Voltage-gated Sodium Channels Flashcards Preview

Biomembranes > Voltage-gated Sodium Channels > Flashcards

Flashcards in Voltage-gated Sodium Channels Deck (34):

What part of the channel is important for gating the activation ?

4th transmembrane domain. Moves inwardly when there is a large depolarisation current (through attraction) causing the activation of the channel.


What happens during the absolute refractory period?

Channels are inactivated. At this stage, no further AP will be generated.


What does the sodium channels open in response to?

Membrane depolarisation.


What happens if the membrane depolarisation is maintained?

The sodium channel exit the open state and enter the inactivated state.


How many gates does the sodium channel have? Name them?

2 gates. 1. Activation gate 2. Inactivation gate


When does the inactivation gate close?

A delayed response to depolarisation.


Describe the stages of an AP in respects of the sodium channels?

1. RMP: activation gate closed. 2. Depolarising stimulus arrives at the channel. 3. Activation gate opens, sodium enters the cell. 4. Inactivation gate closed, sodium entry is stopped. 5. During depolarisation, two gates reset.


What is the amount of sodium current dependent on?

The magnitude of the depolarisation stimulus. The bigger the stimulus, the more channels are open


What do local anaesthetics do?

They prevent action potential propagation of nerve axons by blocking voltage-gated sodium channels.


What is the structure of the local anaesthetics and why is that important?

Small lipid soluble molecules. Important as they can cross the nerve sheath and cell membrane to reach site of action.


Name the 3 clinically used local anaesthetics?

Procaine, lignocaine and bupivacaine.


When can Local anaesthetics be used?

Only when the sodium channel is in the open state will the drug block from the inside. Also depolarisation enhances the blocking affect.


What does local anaesthetics do to the sodium inactivation process?

Seems to stabilise it.


Tetrodotoxin characteristics?

TTX. Naturally occurring. Blocks nerve conduction and causes death by respiratory paralysis.


What does TTX do in the body?

Blocks the intercellular face of the voltage-activated sodium channels of nerve and skeletal muscle. Less sensitive in cardiac muscle.


What part of the P loop is important for the TTX to block the channel?

The glutamate. Mutate it to glutamine and TTX can no longer block the channel.


Saxitoxin properties?

STX. similar to TTX. Blocks sodium channels at the same site.


mu-conotoxins (u-conotoxins) properties?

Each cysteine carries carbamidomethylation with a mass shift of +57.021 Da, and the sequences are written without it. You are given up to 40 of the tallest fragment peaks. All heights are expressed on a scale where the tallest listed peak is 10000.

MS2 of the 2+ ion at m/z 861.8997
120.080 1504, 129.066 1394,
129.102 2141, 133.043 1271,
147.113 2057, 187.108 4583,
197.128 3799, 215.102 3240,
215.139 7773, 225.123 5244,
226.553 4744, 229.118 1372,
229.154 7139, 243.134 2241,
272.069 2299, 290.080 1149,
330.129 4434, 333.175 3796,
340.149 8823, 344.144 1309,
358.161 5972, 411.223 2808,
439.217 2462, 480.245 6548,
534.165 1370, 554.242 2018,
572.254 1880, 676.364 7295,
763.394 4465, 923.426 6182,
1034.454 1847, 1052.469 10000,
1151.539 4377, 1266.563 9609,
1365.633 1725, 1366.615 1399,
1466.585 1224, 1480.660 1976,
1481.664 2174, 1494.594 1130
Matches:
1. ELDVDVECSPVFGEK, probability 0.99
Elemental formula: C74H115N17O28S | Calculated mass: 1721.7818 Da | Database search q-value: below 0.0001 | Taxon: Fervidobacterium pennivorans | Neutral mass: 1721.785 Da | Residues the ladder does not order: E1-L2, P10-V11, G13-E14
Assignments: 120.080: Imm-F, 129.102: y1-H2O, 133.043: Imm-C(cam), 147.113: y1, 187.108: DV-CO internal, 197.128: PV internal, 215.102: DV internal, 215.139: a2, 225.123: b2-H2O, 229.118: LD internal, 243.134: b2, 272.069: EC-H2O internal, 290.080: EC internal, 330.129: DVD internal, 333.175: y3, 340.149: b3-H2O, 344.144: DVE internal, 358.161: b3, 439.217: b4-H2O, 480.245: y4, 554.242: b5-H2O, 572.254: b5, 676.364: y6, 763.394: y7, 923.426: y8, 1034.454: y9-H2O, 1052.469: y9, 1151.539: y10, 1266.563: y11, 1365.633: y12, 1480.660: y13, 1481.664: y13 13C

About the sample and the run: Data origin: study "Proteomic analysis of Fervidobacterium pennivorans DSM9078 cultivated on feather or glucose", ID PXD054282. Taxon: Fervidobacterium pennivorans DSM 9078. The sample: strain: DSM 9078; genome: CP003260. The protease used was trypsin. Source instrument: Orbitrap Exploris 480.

Small positively charged peptides Selectively blocks skeletal muscle sodium channels.


Batrachotoxin properties?

Inhibits the inactivation therefore the channels stay open longer.


Pyrethrins properties?

Natural insecticide. Prolongs the activation and inhibits the inactivation of insect sodium channels.


b-scorpion toxins properties?

Activation of the channel at more negative potentials.


a-scorpion toxins properties?

Uncouples activation from inactivation. So when there is a prolonged depolarisation, the channel remains in its activated state.


The importance of the beta subunits in sodium channel auxiliary?

4 beta subunit genes (beta 1-4) Modulates channel gating allowing for rapid activation and inactivation


The importance of the immunoglobulin domain?

Binds extracellular proteins and be important determinants of channel localisation.


Localisation of the channels along the nerve cell?

Sodium channels at the node of ranvier. Potassium channel inside the axon.


How many sodium channel alpha subunits genes are there?

9 of them.


What alpha subtypes are predominately in the CNS? and why are these important?

1.1, 1.2 and 1.3 Sensitive to TTX.


What alpha subtypes are found in the PNS? and why are these important?

1.8 and 1.9 TTX- resistant


What channels are involved in the chronic inflammatory pain?

The TTX-resistant channels found in the PNS Na 1.8 and 1.9


Where is the sodium voltage gated channel 1.7 expressed?

Selectively expressed in dorsal root ganglion neurones.


What happens if you knock out Na 1.7?

Increased mechanical and thermal pain thresholds. Reduced inflammatory pain response. Unable to feel pain.


What happens if you mute sodium voltage gated channel 1.4?

Causes episodic and transient weakness or paralysis or relaxation defects.


Describe the properties of ventricular arrhythmia?

Congenital long QT syndrome and idiopathic ventricular fibrillation. Persistant inward sodium current causing abnormal repolarisation. Mutation if Na 1.5


Describe the properties of inherited epilepsy syndrome?

Found in mutations of Na1.1 and 1.2 Variable outcomes. May induce persistent sodium currents or altered voltage dependence of activation/inactivation. Causing enhanced excitability.